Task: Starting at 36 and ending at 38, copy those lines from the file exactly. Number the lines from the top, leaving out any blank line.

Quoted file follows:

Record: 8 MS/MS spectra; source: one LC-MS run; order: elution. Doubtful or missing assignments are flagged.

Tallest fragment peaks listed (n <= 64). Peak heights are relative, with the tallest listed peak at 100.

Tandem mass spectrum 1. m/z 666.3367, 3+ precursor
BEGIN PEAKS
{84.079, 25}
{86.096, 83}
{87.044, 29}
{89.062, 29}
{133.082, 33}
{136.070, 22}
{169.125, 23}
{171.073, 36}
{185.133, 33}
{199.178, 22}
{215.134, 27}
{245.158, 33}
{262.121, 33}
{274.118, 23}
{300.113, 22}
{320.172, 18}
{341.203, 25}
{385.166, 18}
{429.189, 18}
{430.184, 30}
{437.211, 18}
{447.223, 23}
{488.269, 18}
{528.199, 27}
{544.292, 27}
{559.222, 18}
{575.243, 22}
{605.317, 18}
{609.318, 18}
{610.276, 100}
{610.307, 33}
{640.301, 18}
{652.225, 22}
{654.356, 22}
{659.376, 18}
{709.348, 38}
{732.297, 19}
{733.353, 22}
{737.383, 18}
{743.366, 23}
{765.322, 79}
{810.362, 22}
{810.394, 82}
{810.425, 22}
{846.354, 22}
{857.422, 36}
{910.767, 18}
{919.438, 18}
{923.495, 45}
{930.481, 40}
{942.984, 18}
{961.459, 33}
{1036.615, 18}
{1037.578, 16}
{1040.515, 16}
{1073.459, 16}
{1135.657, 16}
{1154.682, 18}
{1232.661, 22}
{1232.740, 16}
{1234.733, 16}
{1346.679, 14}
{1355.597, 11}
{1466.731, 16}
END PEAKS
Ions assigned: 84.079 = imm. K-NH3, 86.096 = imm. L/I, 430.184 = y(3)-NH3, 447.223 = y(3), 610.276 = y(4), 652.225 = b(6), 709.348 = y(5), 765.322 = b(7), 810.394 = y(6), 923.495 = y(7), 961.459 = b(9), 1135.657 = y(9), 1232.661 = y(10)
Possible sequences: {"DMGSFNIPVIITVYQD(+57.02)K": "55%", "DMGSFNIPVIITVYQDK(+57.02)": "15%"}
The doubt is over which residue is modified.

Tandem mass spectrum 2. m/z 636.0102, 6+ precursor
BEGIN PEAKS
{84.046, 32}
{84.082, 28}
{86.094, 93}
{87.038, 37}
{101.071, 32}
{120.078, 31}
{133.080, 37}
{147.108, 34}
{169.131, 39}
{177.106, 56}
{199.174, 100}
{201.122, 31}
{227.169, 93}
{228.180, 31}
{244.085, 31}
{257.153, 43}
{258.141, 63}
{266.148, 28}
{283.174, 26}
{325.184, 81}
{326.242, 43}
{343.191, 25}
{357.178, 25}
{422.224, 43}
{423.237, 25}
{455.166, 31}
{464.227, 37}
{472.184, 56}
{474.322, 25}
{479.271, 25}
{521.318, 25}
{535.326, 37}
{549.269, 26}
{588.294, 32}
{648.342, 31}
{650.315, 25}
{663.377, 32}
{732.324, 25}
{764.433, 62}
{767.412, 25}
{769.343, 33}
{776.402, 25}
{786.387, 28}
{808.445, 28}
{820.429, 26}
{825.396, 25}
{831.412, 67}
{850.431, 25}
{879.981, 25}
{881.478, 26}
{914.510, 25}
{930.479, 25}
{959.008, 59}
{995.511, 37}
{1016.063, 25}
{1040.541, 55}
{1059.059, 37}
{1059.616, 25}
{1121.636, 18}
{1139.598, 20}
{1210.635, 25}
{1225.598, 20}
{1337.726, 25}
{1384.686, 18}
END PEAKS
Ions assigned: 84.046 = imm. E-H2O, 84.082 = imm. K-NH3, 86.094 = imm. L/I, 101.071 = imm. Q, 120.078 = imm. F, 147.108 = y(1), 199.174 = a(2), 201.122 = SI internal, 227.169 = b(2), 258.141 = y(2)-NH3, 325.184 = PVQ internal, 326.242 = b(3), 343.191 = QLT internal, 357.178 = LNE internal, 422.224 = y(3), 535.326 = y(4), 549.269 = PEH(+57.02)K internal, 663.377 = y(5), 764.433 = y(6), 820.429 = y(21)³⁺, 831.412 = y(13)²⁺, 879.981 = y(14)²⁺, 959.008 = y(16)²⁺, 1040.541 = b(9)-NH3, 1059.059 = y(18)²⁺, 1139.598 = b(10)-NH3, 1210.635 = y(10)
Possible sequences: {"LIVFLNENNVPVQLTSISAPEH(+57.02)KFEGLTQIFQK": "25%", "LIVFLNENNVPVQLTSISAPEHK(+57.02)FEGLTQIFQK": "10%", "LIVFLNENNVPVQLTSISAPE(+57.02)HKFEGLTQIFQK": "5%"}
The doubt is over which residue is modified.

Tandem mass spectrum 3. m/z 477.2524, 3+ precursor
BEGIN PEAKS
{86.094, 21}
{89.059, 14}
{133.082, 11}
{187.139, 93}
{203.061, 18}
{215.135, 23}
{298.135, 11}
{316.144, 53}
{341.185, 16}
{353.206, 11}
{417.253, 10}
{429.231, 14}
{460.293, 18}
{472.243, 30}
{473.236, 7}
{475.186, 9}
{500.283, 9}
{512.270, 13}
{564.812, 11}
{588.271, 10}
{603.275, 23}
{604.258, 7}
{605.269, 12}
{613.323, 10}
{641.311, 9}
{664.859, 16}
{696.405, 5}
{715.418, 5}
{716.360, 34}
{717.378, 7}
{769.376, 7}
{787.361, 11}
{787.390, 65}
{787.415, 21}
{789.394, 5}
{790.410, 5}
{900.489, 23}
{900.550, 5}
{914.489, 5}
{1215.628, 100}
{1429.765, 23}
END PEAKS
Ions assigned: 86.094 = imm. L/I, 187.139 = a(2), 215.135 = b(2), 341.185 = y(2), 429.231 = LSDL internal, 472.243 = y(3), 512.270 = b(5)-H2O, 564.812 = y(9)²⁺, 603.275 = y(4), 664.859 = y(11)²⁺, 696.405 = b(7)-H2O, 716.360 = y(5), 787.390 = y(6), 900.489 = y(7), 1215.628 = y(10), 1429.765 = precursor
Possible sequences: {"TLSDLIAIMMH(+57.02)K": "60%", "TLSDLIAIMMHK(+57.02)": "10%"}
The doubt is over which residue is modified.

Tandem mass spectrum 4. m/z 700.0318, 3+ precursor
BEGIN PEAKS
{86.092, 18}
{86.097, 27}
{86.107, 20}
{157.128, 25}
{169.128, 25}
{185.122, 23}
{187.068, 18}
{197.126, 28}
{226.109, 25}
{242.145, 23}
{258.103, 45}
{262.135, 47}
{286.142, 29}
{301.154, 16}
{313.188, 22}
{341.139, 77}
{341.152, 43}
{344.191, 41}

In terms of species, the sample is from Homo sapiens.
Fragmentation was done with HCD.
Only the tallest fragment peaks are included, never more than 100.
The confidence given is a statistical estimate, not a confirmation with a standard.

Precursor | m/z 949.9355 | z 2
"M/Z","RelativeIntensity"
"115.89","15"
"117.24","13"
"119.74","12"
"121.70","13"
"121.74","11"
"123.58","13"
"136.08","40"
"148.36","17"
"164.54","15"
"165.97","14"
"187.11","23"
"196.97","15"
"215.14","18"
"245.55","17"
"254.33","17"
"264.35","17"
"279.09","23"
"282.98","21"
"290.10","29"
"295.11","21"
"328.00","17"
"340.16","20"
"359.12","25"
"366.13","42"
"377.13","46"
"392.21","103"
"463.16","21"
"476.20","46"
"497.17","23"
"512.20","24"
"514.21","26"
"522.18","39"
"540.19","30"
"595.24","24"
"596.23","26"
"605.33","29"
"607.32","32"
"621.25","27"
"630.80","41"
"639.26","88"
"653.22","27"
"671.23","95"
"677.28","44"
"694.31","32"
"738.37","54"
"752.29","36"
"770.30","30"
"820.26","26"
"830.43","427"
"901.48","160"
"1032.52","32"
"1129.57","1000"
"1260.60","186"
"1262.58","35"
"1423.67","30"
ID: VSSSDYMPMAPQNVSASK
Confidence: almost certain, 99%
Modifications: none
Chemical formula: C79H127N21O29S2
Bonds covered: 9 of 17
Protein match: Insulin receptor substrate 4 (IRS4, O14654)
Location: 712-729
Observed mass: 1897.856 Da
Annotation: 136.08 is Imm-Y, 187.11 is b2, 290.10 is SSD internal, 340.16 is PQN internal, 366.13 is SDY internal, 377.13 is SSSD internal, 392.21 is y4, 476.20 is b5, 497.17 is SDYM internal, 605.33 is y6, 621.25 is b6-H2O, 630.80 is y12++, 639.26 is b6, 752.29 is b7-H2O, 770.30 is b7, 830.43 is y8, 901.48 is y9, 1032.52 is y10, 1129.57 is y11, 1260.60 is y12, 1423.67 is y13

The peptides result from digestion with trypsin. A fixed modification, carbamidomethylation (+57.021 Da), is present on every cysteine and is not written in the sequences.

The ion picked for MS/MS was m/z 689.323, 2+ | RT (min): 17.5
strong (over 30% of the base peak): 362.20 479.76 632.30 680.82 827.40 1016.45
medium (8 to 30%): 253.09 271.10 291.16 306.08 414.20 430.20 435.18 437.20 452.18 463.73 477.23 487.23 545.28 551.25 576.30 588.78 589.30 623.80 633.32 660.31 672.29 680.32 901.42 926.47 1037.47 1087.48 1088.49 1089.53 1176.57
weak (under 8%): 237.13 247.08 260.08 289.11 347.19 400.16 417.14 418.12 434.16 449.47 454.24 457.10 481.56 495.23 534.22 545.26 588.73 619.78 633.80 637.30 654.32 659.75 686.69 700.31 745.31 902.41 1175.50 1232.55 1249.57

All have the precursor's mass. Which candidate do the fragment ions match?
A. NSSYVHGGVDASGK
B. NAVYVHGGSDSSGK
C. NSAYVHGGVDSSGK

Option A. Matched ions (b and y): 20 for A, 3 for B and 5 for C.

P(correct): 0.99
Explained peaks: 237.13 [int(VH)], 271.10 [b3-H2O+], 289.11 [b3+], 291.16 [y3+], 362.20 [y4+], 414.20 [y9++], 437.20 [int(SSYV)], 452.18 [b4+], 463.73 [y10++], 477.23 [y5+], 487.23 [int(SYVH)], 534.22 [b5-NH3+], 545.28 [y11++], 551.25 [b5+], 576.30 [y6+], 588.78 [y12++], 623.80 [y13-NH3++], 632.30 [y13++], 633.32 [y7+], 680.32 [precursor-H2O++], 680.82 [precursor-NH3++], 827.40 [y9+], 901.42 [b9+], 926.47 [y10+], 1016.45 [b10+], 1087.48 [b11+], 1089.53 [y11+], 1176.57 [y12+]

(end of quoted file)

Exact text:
{640.301, 18}
{652.225, 22}
{654.356, 22}